After one failed attempt, city council is now in a position to help a young farmer save her heritage farm from yearly flooding.
On two different occasions, Katie Denne has appeared before council to describe how her and her husband’s 16.2 acre Holly Hills property in northern Campbellton is slowly being destroyed by winter flooding.
Council has been sympathetic and tried to help fix the problem last year, but with no luck.
The city asked contractors last summer to bid on a job that would improve the ditch and culvert system on Woodburn Road so that water would flow properly instead of building up in the middle of Denne’s farm, drowning her pastures and trees and submerging a small foot bridge.
However, the city cancelled the project after it received only two bids and both were three times the amount council budgeted for.
Council tried again this year and re-issued the tender on April 23. This time around, council received three bids, with the lowest being $259,054 from J.R. Edgett Excavating. Last year, the lowest bid was $436,108.
The cheaper price is related to timing. Because this time the city put the project out to tender earlier in the year, the contractor has more time to complete the work within a time frame dictated by Fisheries and Oceans Canada to protect fish habitat.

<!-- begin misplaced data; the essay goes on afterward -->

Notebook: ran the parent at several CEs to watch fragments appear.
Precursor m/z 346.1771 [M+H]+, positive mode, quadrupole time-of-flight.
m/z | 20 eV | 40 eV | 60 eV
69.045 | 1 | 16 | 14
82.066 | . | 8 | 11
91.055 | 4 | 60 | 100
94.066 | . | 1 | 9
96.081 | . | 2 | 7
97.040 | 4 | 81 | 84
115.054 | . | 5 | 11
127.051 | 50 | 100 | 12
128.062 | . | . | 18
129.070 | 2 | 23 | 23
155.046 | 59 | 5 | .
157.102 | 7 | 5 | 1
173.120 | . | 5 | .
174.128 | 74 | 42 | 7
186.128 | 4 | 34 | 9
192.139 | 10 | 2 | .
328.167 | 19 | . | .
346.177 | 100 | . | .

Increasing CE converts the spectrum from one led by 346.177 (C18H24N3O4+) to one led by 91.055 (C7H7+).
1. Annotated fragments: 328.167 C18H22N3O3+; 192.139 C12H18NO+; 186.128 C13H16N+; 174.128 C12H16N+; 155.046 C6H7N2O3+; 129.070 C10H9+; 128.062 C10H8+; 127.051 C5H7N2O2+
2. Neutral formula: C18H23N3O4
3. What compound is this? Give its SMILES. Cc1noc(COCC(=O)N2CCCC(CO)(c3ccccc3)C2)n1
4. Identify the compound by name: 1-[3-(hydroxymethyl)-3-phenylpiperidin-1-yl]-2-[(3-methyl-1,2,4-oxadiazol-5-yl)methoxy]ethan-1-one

Council was expected to award the project to J.R. Edgett Excavating at its Tuesday council meeting, after the Mirror went to press.
Drew Hadfield, the city’s transportation manager, said the work involves re-constructing the Woodburn storm drain.
“This work will include the improvements to the storm water flows along the lower portion of Woodburn and Park, the installation of a new cross flow channel from Ida to Woodburn, and improvements to existing fish habitat in the area,” Hadfield wrote in a report to council. “This area is relatively flat farmland area that is subject to seasonal flooding and has required upgrading for a number of years as identified in the Integrated Storm Management Plans completed over 10 years ago.”
Denne has described the conditions on her farm as dangerous.
“The constant water is rotting our fence posts, killing our trees, drowning our pasture grasses, submerging our bridges and causing dangers for ourselves and our animals,” Denne said in December of last year. “Over five of our eight-acre pasture is flooded throughout most of the year. Holly Hills Farm is in grave danger due to the inadequate ditching and ineffective culverts.”
Holly Hills Farm is close to Denne’s heart as it was started by her grandfather in the 1950s and passed down through the generations. Denne and her husband have been working to get the farm back up and running since 2012 and currently run a weekly egg program out of their farm.
The couple has spent more than $65,000 in revitalizing Holly Hills Farm.